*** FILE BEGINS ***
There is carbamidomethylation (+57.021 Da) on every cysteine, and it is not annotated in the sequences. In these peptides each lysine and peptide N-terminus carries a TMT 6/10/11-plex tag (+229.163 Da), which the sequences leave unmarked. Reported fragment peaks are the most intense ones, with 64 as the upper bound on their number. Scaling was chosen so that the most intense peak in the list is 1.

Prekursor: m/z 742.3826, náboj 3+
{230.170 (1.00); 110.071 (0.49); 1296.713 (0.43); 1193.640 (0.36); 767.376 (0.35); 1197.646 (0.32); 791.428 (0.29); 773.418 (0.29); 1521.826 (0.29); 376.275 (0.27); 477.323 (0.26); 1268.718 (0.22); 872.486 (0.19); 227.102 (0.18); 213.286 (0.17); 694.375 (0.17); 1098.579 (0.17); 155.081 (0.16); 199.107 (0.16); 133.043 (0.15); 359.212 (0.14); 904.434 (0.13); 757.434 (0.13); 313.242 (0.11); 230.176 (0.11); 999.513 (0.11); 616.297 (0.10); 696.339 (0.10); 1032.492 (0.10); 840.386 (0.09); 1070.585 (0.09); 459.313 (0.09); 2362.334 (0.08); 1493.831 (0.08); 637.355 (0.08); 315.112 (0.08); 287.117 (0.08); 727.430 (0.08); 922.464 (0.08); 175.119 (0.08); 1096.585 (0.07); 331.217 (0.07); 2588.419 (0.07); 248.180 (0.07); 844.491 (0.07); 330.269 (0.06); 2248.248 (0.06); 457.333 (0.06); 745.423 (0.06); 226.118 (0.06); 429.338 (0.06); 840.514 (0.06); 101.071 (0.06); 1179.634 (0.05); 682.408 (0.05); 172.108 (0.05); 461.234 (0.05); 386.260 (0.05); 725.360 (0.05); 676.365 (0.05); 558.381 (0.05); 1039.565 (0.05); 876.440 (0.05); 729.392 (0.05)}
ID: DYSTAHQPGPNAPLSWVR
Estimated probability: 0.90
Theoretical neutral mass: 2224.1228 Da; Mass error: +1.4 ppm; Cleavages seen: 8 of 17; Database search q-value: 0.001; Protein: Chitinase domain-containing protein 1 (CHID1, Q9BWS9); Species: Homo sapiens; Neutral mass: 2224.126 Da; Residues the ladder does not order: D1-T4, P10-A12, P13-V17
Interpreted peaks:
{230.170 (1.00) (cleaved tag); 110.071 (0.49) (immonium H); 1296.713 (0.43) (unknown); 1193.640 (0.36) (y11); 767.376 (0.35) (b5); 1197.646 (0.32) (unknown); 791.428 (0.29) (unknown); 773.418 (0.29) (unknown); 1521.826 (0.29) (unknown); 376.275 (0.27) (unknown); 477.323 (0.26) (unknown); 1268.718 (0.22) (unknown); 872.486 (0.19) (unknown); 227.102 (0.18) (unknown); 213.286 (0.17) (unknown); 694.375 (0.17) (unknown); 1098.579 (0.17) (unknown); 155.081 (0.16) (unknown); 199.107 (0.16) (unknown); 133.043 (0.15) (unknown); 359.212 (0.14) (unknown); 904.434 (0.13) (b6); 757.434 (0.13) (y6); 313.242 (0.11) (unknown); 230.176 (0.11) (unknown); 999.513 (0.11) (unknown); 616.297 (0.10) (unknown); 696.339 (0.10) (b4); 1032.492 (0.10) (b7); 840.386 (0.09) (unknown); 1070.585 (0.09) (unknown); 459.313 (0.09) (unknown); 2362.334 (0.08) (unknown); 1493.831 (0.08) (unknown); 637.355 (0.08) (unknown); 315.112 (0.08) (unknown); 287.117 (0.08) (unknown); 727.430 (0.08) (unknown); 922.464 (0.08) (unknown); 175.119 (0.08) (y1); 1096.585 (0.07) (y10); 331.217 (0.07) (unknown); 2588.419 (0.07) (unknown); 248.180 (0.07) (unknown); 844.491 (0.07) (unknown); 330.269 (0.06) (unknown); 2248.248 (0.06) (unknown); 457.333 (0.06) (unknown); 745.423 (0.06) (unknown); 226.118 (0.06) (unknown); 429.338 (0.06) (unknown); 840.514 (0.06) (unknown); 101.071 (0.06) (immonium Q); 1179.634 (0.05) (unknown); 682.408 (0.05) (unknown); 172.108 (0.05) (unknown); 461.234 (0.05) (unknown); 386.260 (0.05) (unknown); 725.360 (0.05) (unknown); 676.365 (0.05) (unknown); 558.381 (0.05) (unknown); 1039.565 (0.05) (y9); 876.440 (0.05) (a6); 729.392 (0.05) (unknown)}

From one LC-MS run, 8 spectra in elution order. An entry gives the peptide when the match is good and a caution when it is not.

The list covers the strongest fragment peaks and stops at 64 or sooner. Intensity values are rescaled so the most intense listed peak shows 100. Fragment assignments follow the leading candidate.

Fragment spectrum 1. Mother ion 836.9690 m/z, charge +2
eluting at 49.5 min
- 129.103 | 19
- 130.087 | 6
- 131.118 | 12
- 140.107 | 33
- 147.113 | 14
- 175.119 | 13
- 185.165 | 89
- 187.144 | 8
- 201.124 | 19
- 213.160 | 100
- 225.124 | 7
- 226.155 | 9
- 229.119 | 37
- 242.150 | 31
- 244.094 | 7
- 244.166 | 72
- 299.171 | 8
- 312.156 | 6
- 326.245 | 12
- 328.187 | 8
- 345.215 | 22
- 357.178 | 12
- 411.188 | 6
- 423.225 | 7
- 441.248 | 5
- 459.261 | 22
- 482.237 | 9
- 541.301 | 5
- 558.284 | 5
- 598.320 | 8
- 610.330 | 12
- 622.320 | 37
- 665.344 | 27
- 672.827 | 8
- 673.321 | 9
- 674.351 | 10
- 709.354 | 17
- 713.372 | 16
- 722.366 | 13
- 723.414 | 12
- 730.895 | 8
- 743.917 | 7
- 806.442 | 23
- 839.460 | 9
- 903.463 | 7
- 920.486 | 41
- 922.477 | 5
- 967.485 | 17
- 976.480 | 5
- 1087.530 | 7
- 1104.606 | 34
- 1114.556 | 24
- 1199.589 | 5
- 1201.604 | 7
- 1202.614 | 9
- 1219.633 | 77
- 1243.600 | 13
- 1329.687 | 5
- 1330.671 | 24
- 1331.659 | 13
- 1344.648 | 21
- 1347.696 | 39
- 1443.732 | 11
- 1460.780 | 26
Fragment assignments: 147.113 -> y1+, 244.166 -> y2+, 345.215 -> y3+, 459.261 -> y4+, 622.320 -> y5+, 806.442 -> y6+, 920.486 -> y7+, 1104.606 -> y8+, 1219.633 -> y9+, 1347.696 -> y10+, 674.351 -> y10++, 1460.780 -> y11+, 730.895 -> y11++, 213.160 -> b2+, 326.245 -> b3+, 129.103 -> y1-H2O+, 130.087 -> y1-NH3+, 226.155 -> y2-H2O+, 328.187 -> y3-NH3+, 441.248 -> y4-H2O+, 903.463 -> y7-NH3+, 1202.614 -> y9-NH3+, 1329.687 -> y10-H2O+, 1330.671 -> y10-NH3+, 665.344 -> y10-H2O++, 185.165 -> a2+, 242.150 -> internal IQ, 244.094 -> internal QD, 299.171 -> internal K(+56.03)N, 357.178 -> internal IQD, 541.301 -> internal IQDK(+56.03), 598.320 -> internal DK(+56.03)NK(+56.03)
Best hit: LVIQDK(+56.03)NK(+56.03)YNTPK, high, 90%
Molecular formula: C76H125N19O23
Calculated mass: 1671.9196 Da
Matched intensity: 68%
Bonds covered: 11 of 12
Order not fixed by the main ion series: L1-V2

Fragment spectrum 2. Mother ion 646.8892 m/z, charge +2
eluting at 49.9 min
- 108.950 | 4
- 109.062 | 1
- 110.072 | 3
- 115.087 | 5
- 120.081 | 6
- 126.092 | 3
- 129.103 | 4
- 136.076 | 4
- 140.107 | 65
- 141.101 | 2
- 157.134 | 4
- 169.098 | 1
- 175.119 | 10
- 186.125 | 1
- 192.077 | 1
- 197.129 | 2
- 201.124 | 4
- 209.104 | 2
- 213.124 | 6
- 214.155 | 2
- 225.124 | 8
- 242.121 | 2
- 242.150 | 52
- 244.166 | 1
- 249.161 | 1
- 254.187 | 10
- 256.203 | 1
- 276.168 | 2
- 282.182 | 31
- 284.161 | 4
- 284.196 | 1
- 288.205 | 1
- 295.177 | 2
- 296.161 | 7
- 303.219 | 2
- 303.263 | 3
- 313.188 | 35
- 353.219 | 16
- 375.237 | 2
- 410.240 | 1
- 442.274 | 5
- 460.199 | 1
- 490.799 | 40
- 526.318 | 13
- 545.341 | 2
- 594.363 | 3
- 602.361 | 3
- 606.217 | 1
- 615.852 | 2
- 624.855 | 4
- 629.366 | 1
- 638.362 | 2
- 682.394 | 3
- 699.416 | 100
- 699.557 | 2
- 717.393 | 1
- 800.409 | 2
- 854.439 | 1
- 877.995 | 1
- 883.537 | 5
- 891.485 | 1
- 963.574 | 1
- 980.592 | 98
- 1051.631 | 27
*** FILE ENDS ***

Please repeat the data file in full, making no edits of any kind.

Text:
There is carbamidomethylation (+57.021 Da) on every cysteine, and it is not annotated in the sequences. In these peptides each lysine and peptide N-terminus carries a TMT 6/10/11-plex tag (+229.163 Da), which the sequences leave unmarked. Reported fragment peaks are the most intense ones, with 64 as the upper bound on their number. Scaling was chosen so that the most intense peak in the list is 1.

Prekursor: m/z 742.3826, náboj 3+
{230.170 (1.00); 110.071 (0.49); 1296.713 (0.43); 1193.640 (0.36); 767.376 (0.35); 1197.646 (0.32); 791.428 (0.29); 773.418 (0.29); 1521.826 (0.29); 376.275 (0.27); 477.323 (0.26); 1268.718 (0.22); 872.486 (0.19); 227.102 (0.18); 213.286 (0.17); 694.375 (0.17); 1098.579 (0.17); 155.081 (0.16); 199.107 (0.16); 133.043 (0.15); 359.212 (0.14); 904.434 (0.13); 757.434 (0.13); 313.242 (0.11); 230.176 (0.11); 999.513 (0.11); 616.297 (0.10); 696.339 (0.10); 1032.492 (0.10); 840.386 (0.09); 1070.585 (0.09); 459.313 (0.09); 2362.334 (0.08); 1493.831 (0.08); 637.355 (0.08); 315.112 (0.08); 287.117 (0.08); 727.430 (0.08); 922.464 (0.08); 175.119 (0.08); 1096.585 (0.07); 331.217 (0.07); 2588.419 (0.07); 248.180 (0.07); 844.491 (0.07); 330.269 (0.06); 2248.248 (0.06); 457.333 (0.06); 745.423 (0.06); 226.118 (0.06); 429.338 (0.06); 840.514 (0.06); 101.071 (0.06); 1179.634 (0.05); 682.408 (0.05); 172.108 (0.05); 461.234 (0.05); 386.260 (0.05); 725.360 (0.05); 676.365 (0.05); 558.381 (0.05); 1039.565 (0.05); 876.440 (0.05); 729.392 (0.05)}
ID: DYSTAHQPGPNAPLSWVR
Estimated probability: 0.90
Theoretical neutral mass: 2224.1228 Da; Mass error: +1.4 ppm; Cleavages seen: 8 of 17; Database search q-value: 0.001; Protein: Chitinase domain-containing protein 1 (CHID1, Q9BWS9); Species: Homo sapiens; Neutral mass: 2224.126 Da; Residues the ladder does not order: D1-T4, P10-A12, P13-V17
Interpreted peaks:
{230.170 (1.00) (cleaved tag); 110.071 (0.49) (immonium H); 1296.713 (0.43) (unknown); 1193.640 (0.36) (y11); 767.376 (0.35) (b5); 1197.646 (0.32) (unknown); 791.428 (0.29) (unknown); 773.418 (0.29) (unknown); 1521.826 (0.29) (unknown); 376.275 (0.27) (unknown); 477.323 (0.26) (unknown); 1268.718 (0.22) (unknown); 872.486 (0.19) (unknown); 227.102 (0.18) (unknown); 213.286 (0.17) (unknown); 694.375 (0.17) (unknown); 1098.579 (0.17) (unknown); 155.081 (0.16) (unknown); 199.107 (0.16) (unknown); 133.043 (0.15) (unknown); 359.212 (0.14) (unknown); 904.434 (0.13) (b6); 757.434 (0.13) (y6); 313.242 (0.11) (unknown); 230.176 (0.11) (unknown); 999.513 (0.11) (unknown); 616.297 (0.10) (unknown); 696.339 (0.10) (b4); 1032.492 (0.10) (b7); 840.386 (0.09) (unknown); 1070.585 (0.09) (unknown); 459.313 (0.09) (unknown); 2362.334 (0.08) (unknown); 1493.831 (0.08) (unknown); 637.355 (0.08) (unknown); 315.112 (0.08) (unknown); 287.117 (0.08) (unknown); 727.430 (0.08) (unknown); 922.464 (0.08) (unknown); 175.119 (0.08) (y1); 1096.585 (0.07) (y10); 331.217 (0.07) (unknown); 2588.419 (0.07) (unknown); 248.180 (0.07) (unknown); 844.491 (0.07) (unknown); 330.269 (0.06) (unknown); 2248.248 (0.06) (unknown); 457.333 (0.06) (unknown); 745.423 (0.06) (unknown); 226.118 (0.06) (unknown); 429.338 (0.06) (unknown); 840.514 (0.06) (unknown); 101.071 (0.06) (immonium Q); 1179.634 (0.05) (unknown); 682.408 (0.05) (unknown); 172.108 (0.05) (unknown); 461.234 (0.05) (unknown); 386.260 (0.05) (unknown); 725.360 (0.05) (unknown); 676.365 (0.05) (unknown); 558.381 (0.05) (unknown); 1039.565 (0.05) (y9); 876.440 (0.05) (a6); 729.392 (0.05) (unknown)}

From one LC-MS run, 8 spectra in elution order. An entry gives the peptide when the match is good and a caution when it is not.

The list covers the strongest fragment peaks and stops at 64 or sooner. Intensity values are rescaled so the most intense listed peak shows 100. Fragment assignments follow the leading candidate.

Fragment spectrum 1. Mother ion 836.9690 m/z, charge +2
eluting at 49.5 min
- 129.103 | 19
- 130.087 | 6
- 131.118 | 12
- 140.107 | 33
- 147.113 | 14
- 175.119 | 13
- 185.165 | 89
- 187.144 | 8
- 201.124 | 19
- 213.160 | 100
- 225.124 | 7
- 226.155 | 9
- 229.119 | 37
- 242.150 | 31
- 244.094 | 7
- 244.166 | 72
- 299.171 | 8
- 312.156 | 6
- 326.245 | 12
- 328.187 | 8
- 345.215 | 22
- 357.178 | 12
- 411.188 | 6
- 423.225 | 7
- 441.248 | 5
- 459.261 | 22
- 482.237 | 9
- 541.301 | 5
- 558.284 | 5
- 598.320 | 8
- 610.330 | 12
- 622.320 | 37
- 665.344 | 27
- 672.827 | 8
- 673.321 | 9
- 674.351 | 10
- 709.354 | 17
- 713.372 | 16
- 722.366 | 13
- 723.414 | 12
- 730.895 | 8
- 743.917 | 7
- 806.442 | 23
- 839.460 | 9
- 903.463 | 7
- 920.486 | 41
- 922.477 | 5
- 967.485 | 17
- 976.480 | 5
- 1087.530 | 7
- 1104.606 | 34
- 1114.556 | 24
- 1199.589 | 5
- 1201.604 | 7
- 1202.614 | 9
- 1219.633 | 77
- 1243.600 | 13
- 1329.687 | 5
- 1330.671 | 24
- 1331.659 | 13
- 1344.648 | 21
- 1347.696 | 39
- 1443.732 | 11
- 1460.780 | 26
Fragment assignments: 147.113 -> y1+, 244.166 -> y2+, 345.215 -> y3+, 459.261 -> y4+, 622.320 -> y5+, 806.442 -> y6+, 920.486 -> y7+, 1104.606 -> y8+, 1219.633 -> y9+, 1347.696 -> y10+, 674.351 -> y10++, 1460.780 -> y11+, 730.895 -> y11++, 213.160 -> b2+, 326.245 -> b3+, 129.103 -> y1-H2O+, 130.087 -> y1-NH3+, 226.155 -> y2-H2O+, 328.187 -> y3-NH3+, 441.248 -> y4-H2O+, 903.463 -> y7-NH3+, 1202.614 -> y9-NH3+, 1329.687 -> y10-H2O+, 1330.671 -> y10-NH3+, 665.344 -> y10-H2O++, 185.165 -> a2+, 242.150 -> internal IQ, 244.094 -> internal QD, 299.171 -> internal K(+56.03)N, 357.178 -> internal IQD, 541.301 -> internal IQDK(+56.03), 598.320 -> internal DK(+56.03)NK(+56.03)
Best hit: LVIQDK(+56.03)NK(+56.03)YNTPK, high, 90%
Molecular formula: C76H125N19O23
Calculated mass: 1671.9196 Da
Matched intensity: 68%
Bonds covered: 11 of 12
Order not fixed by the main ion series: L1-V2

Fragment spectrum 2. Mother ion 646.8892 m/z, charge +2
eluting at 49.9 min
- 108.950 | 4
- 109.062 | 1
- 110.072 | 3
- 115.087 | 5
- 120.081 | 6
- 126.092 | 3
- 129.103 | 4
- 136.076 | 4
- 140.107 | 65
- 141.101 | 2
- 157.134 | 4
- 169.098 | 1
- 175.119 | 10
- 186.125 | 1
- 192.077 | 1
- 197.129 | 2
- 201.124 | 4
- 209.104 | 2
- 213.124 | 6
- 214.155 | 2
- 225.124 | 8
- 242.121 | 2
- 242.150 | 52
- 244.166 | 1
- 249.161 | 1
- 254.187 | 10
- 256.203 | 1
- 276.168 | 2
- 282.182 | 31
- 284.161 | 4
- 284.196 | 1
- 288.205 | 1
- 295.177 | 2
- 296.161 | 7
- 303.219 | 2
- 303.263 | 3
- 313.188 | 35
- 353.219 | 16
- 375.237 | 2
- 410.240 | 1
- 442.274 | 5
- 460.199 | 1
- 490.799 | 40
- 526.318 | 13
- 545.341 | 2
- 594.363 | 3
- 602.361 | 3
- 606.217 | 1
- 615.852 | 2
- 624.855 | 4
- 629.366 | 1
- 638.362 | 2
- 682.394 | 3
- 699.416 | 100
- 699.557 | 2
- 717.393 | 1
- 800.409 | 2
- 854.439 | 1
- 877.995 | 1
- 883.537 | 5
- 891.485 | 1
- 963.574 | 1
- 980.592 | 98
- 1051.631 | 27